NOW, 10 YEARS in the making--drumroll, please-- is From Scarface to Scarlett: American Films in the 1930s, just about as exhaustive and loving a history as ever graced a movie buff's lap. This 648-page blockbuster by Roger Dooley offers the susceptible a genuine binge--a feast of images from Hollywood at its most iconoclastic and mischievous.
The hangover that Dooley leaves one with is the realization that the variety and quality of these landmark films as well as the spirited archetypes that populated them are a thing of the past. A sampling from a single year, 1939, is staggering: The Wizard of Oz, Wuthering Heights, Stagecoach, Gunga Din, Dark Victory, Goodbye Mr. Chips, Golden Boy, The Women, Intermezzo, Babes in Arms, Mr. Smith Goes to Washington, Ninotchka, Destry Rides Again, The Story of Vernon and Irene Castle, Young Mr. Lincoln, Juarez, and Gone With the Wind. The influence the era would have over future decades of filmmaking is also formidable, perhaps greatest in the cops-and-robbers, male-dominated cinema of the last decade, which can be seen as the logical outgrowth of the gangster cycle of the '30s--Scarface, Little Caesar, The Public Enemy and 300 other films.
What separated the men of the '30s from the boys of the '70s, however, were the women they rubbed elbows with. Unlike today, as Dooley points out, it was a rare film that did not include a major romantic storyline. It was the age of women in the movies. Character types popular in the silents had spilled over into the talkies-- Ruth Chatterton as the woman most betrayed, Sylvia Sidney as the victim, Constance Bennett as the woman kept most often--but, as the Production Code took hold, women checked out of the boudoir and into the offices. New heroines emerged. Ginger Rogers, Rosalind Russell and Joan Crawford began portraying a novel, self-sufficient type--the working girl--while Katharine Hepburn in films like Holiday and Bringing up Baby best typified the heiress--who had a problem foreign to the audience during the Depression: too much money. And if Hepburn and Russell played off the men, and Mae West toyed with them, Garbo and Dietrich, in a series of mood pieces, seemed oblivious to them. Parlaying a final option, Bette Davis--the ultimate bad girl-- laid right into the opposite sex, summoning up a near apocalyptic fury from film to film.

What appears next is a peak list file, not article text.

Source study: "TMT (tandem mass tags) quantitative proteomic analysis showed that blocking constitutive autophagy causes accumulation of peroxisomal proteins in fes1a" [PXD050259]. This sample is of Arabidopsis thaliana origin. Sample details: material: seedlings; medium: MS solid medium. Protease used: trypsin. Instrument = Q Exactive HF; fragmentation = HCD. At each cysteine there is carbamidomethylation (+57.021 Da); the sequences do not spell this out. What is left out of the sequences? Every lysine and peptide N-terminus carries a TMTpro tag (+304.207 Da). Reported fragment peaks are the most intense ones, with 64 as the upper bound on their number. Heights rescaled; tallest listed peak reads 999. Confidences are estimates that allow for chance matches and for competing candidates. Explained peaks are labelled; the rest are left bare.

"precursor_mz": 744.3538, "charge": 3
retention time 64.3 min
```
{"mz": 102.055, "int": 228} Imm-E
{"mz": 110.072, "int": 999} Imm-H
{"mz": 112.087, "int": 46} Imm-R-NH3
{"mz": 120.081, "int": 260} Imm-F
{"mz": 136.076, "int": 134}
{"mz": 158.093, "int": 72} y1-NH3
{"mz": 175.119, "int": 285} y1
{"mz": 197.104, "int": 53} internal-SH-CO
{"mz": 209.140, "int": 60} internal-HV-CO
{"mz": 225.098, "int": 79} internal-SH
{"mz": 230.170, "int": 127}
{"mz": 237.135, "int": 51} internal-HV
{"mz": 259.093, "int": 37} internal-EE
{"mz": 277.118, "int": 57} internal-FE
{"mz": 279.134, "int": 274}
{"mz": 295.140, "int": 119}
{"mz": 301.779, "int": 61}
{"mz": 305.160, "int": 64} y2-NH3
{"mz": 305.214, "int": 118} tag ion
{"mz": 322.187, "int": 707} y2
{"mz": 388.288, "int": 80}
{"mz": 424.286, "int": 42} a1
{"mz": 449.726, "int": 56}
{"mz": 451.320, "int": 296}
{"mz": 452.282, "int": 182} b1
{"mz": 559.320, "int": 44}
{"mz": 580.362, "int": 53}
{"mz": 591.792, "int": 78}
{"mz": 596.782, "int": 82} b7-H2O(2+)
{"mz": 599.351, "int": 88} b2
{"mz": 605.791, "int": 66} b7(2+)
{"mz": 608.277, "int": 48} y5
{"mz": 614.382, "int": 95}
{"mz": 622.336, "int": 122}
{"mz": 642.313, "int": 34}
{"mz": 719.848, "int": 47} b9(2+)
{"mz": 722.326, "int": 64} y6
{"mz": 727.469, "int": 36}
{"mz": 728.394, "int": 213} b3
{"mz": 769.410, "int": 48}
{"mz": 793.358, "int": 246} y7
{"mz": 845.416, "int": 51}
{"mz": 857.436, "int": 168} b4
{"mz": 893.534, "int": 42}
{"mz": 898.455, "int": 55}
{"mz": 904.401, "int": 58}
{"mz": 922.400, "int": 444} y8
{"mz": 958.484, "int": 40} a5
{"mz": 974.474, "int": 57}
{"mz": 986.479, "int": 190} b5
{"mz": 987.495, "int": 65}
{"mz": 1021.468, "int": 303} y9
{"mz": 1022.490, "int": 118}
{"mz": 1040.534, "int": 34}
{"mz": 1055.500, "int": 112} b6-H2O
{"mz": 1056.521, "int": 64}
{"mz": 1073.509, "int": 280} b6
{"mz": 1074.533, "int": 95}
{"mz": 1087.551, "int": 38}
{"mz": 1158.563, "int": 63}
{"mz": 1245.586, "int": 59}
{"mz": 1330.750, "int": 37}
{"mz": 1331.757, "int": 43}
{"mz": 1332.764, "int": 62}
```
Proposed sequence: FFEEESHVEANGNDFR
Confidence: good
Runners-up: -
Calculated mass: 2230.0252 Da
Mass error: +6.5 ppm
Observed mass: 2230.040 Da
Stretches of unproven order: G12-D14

The tone of From Scarface to Scarlett is festive and energetic, like the movies it chronicles and the women it celebrates. But, like the studio heads of the time, Dooley wields a decisively strong hand, sifting through 5,000 films, guiding the reader through 50 distinct genres from operettas to prison films ("I'm bustin' out! I can't take no more of this slop!"), to literary adaptations, even to a chapter on films about mothers.
Within each chapter he provides an authoritative overview of the genre, followed by a film-by-film cataloguing with appropriate capsule critiques that combine the reviews of the day with a contemporary perspective. Often the narrative is interrupted to develop a theme or to analyze some of the highlights of the genre. A case in point is his discussion of Gone With the Wind, which he sees as epitomizing every taste and trend of the decade because the epic was the ideal combination of realism and escape, and Scarlett was part spoiled heiress and part working-girl while Rhett employed the same devil- may-care charm as the jewel thieves, gamblers, and gangsters of other popular films.
Dooley alternates his serious dissections of the familiar with tantalizing descriptions of offbeat, lesser-known movies like the 1934 musical We're Not Dressing, about the wreck of a yacht on a deserted island. Based loosely on J. M. Barrie's The Admirable Crichton, it starred Bing Crosby, Carole Lombard and Ethel Merman. (As it turned out, the island was not all that deserted since Burns and Allen turn up as local naturalists. Crosby sings "May I?," completing his series of polite songs including the previously-introduced "Please" and "Thanks.")
As a bonus, the author frequently delights with an aside (on W. C. Fields: "What a Falstaff he would have made!"), or scratches your head with a casting quirk (Spring Byington as Dolley Madison?) or waggishly reports that in Murders in the Rue Morgue none other than Arlene Francis, playing a Parisian streetwalker, is bled to death and then dropped through a trap door into the Seine. And Dooley's blend of the whimsical and the acute is the perfect one-two punch for a definitive study of the movies of the 1930s.